We do not exclude the possibility that at least some of Dr. Moore's testimony might have been relevant to one or more issues before the court. (Indeed, even the district court apparently did not strike his affidavit in its entirety.) But it is not our job, any more than it was the district court's job, to figure out for which issues which parts of his testimony might have been admissible. Brasic v. Heinemann's Inc., 121 F.3d 281, 285 (7th Cir.1997). The Voters now argue that historical context can help prove intent to discriminate, but this point comes too late in the day to be of help to them. Furthermore, the fact that intent is an issue does not automatically make the full submission competent, relevant evidence on that point. The same problems we have noted with Dr. Moore's affidavit occur with respect to the affidavits of State Representatives Charlie Brown, John L. Howard, and Henry Bennett, all of whom wished to bear witness to the long history of discrimination in the County. Last, the district court refused to consider certain newspaper articles and excerpts from books. Bearing in mind that the standard of review with respect to evidentiary rulings is abuse of discretion, even when we are reviewing the grant of summary judgment, Eisenstadt v. Centel Corp., 113 F.3d 738, 742, 744 (7th Cir.1997), we cannot conclude that such an abuse would have existed here even without the violation of Local Rule 56.1.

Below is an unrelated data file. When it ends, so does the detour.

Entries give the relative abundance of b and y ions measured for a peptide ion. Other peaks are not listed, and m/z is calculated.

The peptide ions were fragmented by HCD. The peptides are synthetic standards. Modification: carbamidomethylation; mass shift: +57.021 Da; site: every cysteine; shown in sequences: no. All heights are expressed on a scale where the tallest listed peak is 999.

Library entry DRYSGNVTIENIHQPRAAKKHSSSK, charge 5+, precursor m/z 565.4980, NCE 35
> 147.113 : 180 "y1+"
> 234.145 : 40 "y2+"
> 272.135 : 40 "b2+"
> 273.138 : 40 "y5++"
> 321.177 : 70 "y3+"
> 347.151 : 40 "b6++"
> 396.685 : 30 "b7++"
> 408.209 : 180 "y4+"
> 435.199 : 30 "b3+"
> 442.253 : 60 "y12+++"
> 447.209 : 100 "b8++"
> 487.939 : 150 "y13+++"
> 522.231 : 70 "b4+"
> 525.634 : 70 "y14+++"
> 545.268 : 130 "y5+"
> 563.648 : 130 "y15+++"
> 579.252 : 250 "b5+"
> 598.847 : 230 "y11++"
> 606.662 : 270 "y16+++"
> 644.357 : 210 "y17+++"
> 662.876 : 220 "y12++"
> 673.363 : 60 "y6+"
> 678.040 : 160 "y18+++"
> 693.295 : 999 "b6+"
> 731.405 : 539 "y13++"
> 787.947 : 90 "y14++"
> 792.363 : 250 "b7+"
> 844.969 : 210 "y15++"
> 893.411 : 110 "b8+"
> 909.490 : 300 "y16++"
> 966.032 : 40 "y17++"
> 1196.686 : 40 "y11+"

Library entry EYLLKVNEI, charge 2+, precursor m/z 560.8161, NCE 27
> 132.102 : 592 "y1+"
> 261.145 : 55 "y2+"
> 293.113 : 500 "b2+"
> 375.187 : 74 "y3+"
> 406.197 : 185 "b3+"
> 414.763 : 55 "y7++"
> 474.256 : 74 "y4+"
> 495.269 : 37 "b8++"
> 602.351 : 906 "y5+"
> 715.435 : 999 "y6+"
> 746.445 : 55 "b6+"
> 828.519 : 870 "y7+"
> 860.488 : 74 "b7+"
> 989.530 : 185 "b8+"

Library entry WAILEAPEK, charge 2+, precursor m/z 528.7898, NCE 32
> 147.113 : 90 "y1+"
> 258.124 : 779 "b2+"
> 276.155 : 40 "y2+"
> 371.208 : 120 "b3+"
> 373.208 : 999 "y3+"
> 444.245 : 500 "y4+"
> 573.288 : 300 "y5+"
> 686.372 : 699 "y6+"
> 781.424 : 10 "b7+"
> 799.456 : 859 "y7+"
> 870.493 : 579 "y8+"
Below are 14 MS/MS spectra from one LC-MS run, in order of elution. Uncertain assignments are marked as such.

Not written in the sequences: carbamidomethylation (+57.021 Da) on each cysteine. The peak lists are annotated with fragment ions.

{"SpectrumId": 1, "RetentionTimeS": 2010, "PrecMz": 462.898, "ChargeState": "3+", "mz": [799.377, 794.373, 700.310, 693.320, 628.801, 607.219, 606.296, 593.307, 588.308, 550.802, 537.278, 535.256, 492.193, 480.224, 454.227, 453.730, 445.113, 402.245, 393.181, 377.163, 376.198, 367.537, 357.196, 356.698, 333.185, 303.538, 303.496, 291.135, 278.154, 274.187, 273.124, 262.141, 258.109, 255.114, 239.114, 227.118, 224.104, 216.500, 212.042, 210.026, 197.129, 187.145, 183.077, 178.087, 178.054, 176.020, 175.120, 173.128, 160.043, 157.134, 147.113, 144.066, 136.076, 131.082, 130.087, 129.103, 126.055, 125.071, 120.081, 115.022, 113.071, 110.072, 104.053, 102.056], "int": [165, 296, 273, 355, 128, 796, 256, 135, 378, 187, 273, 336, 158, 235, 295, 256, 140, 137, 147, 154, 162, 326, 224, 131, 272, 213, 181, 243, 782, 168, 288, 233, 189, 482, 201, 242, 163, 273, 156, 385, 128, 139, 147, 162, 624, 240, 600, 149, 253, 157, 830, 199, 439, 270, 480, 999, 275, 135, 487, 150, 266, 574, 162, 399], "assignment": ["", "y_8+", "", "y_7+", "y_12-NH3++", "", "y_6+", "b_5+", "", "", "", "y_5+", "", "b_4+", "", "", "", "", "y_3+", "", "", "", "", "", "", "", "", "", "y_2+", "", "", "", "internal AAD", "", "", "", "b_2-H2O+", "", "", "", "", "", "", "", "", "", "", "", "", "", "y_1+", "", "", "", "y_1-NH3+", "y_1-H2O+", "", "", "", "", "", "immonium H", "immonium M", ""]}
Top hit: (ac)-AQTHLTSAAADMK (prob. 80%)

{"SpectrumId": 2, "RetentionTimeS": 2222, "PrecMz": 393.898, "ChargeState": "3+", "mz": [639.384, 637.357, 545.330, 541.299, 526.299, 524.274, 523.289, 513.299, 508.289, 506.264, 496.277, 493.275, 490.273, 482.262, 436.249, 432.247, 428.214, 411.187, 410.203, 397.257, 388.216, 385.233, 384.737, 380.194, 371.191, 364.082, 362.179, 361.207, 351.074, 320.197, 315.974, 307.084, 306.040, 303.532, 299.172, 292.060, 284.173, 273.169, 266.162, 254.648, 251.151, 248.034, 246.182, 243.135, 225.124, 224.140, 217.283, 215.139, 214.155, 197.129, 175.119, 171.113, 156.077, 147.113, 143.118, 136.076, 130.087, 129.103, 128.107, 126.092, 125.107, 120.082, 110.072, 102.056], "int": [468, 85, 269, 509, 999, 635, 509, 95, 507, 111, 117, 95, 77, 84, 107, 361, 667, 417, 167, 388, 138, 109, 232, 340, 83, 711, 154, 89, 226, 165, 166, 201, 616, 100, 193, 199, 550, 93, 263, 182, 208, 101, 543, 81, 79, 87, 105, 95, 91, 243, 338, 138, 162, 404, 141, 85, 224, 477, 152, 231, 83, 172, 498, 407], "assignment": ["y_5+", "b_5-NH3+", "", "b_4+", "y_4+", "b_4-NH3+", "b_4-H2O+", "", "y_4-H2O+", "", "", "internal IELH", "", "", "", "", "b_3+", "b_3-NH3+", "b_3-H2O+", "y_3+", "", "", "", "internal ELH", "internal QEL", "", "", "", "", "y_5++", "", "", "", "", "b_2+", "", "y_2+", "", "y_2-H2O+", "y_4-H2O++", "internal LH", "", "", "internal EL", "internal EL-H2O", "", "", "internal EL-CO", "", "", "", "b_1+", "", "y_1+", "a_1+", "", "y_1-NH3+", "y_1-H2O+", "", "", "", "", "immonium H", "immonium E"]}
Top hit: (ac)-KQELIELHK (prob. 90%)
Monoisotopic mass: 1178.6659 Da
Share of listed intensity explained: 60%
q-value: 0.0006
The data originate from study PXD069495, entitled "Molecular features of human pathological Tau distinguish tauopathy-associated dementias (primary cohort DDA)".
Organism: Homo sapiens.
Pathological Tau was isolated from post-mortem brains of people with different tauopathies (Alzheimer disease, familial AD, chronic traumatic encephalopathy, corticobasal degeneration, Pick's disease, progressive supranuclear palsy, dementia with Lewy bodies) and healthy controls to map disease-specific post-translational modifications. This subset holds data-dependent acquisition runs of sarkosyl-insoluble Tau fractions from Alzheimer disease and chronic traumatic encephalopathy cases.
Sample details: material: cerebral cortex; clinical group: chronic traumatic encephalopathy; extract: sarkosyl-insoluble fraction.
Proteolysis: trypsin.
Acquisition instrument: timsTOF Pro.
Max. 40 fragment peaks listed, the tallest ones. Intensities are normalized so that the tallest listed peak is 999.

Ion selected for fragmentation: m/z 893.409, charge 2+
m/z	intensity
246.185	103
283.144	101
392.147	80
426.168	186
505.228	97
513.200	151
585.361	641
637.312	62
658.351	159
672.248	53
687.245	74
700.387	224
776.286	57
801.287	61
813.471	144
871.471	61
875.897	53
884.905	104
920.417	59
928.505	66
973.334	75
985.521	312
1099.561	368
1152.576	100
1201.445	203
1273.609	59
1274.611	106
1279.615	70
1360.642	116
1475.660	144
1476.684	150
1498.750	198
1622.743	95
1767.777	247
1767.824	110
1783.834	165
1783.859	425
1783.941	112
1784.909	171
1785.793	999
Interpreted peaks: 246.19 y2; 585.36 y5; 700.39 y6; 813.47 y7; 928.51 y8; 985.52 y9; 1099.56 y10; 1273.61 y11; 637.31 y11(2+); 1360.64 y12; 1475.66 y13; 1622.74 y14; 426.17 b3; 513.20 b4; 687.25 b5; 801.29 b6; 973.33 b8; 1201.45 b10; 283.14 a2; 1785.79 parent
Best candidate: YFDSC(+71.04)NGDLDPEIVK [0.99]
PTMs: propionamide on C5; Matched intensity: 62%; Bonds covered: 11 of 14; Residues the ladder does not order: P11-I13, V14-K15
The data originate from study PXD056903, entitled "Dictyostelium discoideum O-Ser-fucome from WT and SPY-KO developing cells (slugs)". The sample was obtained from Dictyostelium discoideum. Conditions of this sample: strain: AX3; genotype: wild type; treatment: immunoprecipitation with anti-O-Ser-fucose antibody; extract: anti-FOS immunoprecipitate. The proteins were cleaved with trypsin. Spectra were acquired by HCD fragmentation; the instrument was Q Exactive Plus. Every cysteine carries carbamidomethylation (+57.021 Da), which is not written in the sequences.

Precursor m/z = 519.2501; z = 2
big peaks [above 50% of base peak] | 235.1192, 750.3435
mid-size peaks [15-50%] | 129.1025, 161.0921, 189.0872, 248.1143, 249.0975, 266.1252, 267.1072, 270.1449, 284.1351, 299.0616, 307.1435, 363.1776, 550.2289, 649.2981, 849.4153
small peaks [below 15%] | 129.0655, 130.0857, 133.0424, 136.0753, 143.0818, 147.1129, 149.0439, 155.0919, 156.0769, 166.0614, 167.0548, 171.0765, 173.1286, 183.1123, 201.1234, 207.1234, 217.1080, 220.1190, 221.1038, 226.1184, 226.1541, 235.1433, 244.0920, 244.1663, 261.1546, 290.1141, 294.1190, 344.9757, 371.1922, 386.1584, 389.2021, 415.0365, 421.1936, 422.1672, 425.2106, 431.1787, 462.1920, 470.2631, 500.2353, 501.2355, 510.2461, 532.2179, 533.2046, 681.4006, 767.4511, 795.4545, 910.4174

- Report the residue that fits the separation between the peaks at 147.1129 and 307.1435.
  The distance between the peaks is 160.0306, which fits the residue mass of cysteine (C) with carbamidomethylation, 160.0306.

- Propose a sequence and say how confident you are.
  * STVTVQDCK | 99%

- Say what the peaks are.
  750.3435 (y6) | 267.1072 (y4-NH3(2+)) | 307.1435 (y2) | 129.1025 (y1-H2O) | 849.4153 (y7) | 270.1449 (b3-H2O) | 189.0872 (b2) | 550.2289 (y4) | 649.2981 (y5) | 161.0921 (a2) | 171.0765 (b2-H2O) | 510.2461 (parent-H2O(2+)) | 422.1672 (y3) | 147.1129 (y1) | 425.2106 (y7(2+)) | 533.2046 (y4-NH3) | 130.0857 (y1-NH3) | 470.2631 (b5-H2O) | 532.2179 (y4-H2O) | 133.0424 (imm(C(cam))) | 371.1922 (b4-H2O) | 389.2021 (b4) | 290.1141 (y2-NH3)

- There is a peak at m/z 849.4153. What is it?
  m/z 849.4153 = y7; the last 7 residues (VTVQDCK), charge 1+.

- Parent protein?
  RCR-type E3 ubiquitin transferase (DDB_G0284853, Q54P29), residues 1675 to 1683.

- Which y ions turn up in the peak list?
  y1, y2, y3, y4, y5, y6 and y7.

We also find no abuse of discretion--the appropriate question, see Britton v. Swift Transp. Co., 127 F.3d 616, 618 (7th Cir.1997)--in the district court's refusal to allow the Voters to supplement the record through their Rule 59(e) motion to alter or amend the judgment. The materials the Voters wanted to add were the pleadings in a very similar case, Hatcher v. Anton, No. 2:95-CV-271 (N.D.Ind.), filed approximately 30 days before judgment was granted in this case. The Voters intended with these pleadings to show that the defendants were taking inconsistent positions in the two cases. As the district court pointed out in its order, however, this allegedly "new" evidence was available to the Voters before the court entered judgment in their action; indeed, the same lawyer was representing the plaintiffs in both cases. (The court also disputed the alleged inconsistency between these pleadings and its earlier judgment.) This was certainly not the kind of new evidence that would have compelled the district court to reconsider its earlier decision, and the court's ruling easily fell within the boundaries of its discretion to manage this case.